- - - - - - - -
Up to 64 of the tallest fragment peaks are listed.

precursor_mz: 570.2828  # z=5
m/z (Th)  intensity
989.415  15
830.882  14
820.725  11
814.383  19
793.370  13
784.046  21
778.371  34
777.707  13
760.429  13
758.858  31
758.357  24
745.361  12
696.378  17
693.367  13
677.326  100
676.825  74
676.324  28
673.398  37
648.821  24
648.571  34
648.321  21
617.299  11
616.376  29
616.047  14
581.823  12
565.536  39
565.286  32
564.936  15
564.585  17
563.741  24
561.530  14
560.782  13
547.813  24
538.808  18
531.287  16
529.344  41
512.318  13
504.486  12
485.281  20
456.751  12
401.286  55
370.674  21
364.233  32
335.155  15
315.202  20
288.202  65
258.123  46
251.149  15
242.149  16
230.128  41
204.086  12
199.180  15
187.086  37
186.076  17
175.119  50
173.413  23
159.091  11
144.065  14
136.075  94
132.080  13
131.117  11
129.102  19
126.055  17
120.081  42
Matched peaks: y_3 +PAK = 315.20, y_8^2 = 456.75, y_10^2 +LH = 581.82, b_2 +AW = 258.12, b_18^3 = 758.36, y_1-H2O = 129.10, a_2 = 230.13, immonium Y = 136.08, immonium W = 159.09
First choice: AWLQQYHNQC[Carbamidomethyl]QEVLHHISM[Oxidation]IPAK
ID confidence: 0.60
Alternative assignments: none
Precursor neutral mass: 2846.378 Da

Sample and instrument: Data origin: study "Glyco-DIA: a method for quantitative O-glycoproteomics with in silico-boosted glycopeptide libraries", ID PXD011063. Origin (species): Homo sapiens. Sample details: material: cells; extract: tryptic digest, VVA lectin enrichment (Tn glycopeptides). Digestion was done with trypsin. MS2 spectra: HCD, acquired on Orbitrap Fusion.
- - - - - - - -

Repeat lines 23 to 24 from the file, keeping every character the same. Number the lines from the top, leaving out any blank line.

648.571  34
648.321  21